Fortunately the ambient sunlight bouncing off the walls in the small white room gave me sufficient fill light on her face for the modeling I wanted.
But the key light (though it was deliberately positioned at an angle to minimize background spill,_ being a diffuse source was still lighting the wall behind her to a degree causing the subject to background contrast to be nearly 1:1 (probably about 1 ½:1). Flat looking, no depth.
To handle that I suspended black foil from a light stand just above her head to order to block most of the spill light that was hitting the back wall. But I allowed a little of the light to escape around the right side of the foil so it would still hit the edge of the bookshelf in the right background, thus cheating on the atmospheric lighting. If I had blocked all the light the background would have appear flat and dull back there.
Result: By utilizing and controlling existing ambient light, and adding a single key light I was able to produce a scene that looked like a portrait shot or a “Hollywood close up” lit by a director of photography and team of gaffers using anywhere from 3 to 6 lights or more.
To be fair, they probably would have made it look better, but remember, I’m addressing the lone shooter or small production company in this book and the point I will continue to make is that if you minimally understand the basics of what I’ve described in this chapter, and take that little bit of effort to deal with basic lighting and contrast, your shots will definitely look better than most of your competitors. I know because I have looked. And that’s why I am writing this book.
To be fair, I haven’t at all covered the basics of lighting which are aptly covered in great detail in Gerald Millerson’s ‘The Techniques of Lighting for Film and Television’, and which can also be found in one form or another in many internet tutorials on lighting.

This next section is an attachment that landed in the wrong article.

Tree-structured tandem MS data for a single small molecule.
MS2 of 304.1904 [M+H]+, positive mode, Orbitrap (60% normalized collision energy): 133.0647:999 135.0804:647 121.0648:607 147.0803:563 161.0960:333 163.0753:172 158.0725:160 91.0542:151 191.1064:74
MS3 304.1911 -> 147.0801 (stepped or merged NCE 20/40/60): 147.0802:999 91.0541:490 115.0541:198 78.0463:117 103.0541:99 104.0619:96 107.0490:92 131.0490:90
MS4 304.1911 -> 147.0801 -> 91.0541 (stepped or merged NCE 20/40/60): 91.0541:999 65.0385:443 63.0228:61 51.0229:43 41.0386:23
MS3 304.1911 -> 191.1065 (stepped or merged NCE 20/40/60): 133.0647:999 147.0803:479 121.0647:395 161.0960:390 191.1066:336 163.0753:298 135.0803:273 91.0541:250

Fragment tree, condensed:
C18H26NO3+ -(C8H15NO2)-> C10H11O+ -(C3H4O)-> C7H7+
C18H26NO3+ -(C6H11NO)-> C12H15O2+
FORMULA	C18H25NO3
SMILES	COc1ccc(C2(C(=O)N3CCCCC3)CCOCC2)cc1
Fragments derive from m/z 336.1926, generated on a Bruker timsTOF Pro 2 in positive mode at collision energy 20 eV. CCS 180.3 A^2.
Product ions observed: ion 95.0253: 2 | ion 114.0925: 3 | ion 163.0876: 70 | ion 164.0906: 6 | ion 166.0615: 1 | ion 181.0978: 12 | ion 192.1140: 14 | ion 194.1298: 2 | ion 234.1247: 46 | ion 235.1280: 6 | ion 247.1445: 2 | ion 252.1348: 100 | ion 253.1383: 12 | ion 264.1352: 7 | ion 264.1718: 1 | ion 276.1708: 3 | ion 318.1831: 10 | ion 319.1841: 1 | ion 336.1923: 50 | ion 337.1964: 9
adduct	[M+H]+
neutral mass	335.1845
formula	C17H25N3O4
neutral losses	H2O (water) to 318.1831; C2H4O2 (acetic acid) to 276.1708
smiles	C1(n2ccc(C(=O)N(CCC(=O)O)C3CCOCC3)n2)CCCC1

I really do think it’s wise for any videographer to study and understand these basics so that he or she can then use the tools he has to hand (actual lighting kit plus extant ambient lighting conditions at the site) to optimize lighting. While a thorough study of the subject is beyond the scope of this book, I want to cover the rock bottom basics in brief so that anyone unfamiliar with the subject will have some idea of its make-up.
If one were to light a Hollywood set inside a studio somewhere, there are 5 types of lights which are used to create the illusion of atmospheric lighting.
- Key lights (the main lights that hit the actors or subject)
- Fill lights (the soft light used to fill the shadows cast by the key lights to the desired contrast ratio)
- Set lights (which independently light the set, including walls, furniture, etc without hitting the actors or subject.)
- Effect lights (supplemental to set lights to create effects such as sunlight or moonlight streaming through a window, off-scene lightning flashes, car headlights, etc. and even lights used to bring out detail on surfaces, fill dark shadows or simulate the effects of off-scene lamps from adjacent rooms)
- Practical lights (which are actual lamps visible in the scene, such as table lamps, wall lamps, chandeliers, etc.
There are typically multiples of each of these types of lights to light any given scene. Indeed, a seemingly simply lit scene may have dozens of lights totalling 80,000 watts or more creating that illusion.
Obviously, that’s a bit out of the league of the run ‘n gunner.
But if you understand the basics of how these illusions are created, you’d be surprised how well you can adapt to make the best of what you have and what is otherwise available to create lighting illusions far better than the amateur who just comes into the room and turns on his camera with no understanding or regard for lighting.
Remember, lighting is considered the “lifeblood” of cinematography. It deserves some attention.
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If you’d like to watch the video that the still frame above is from, here it is. This is one of those rare cases where all I had to do was turn on the camera. She talked non-stop for 14 minutes.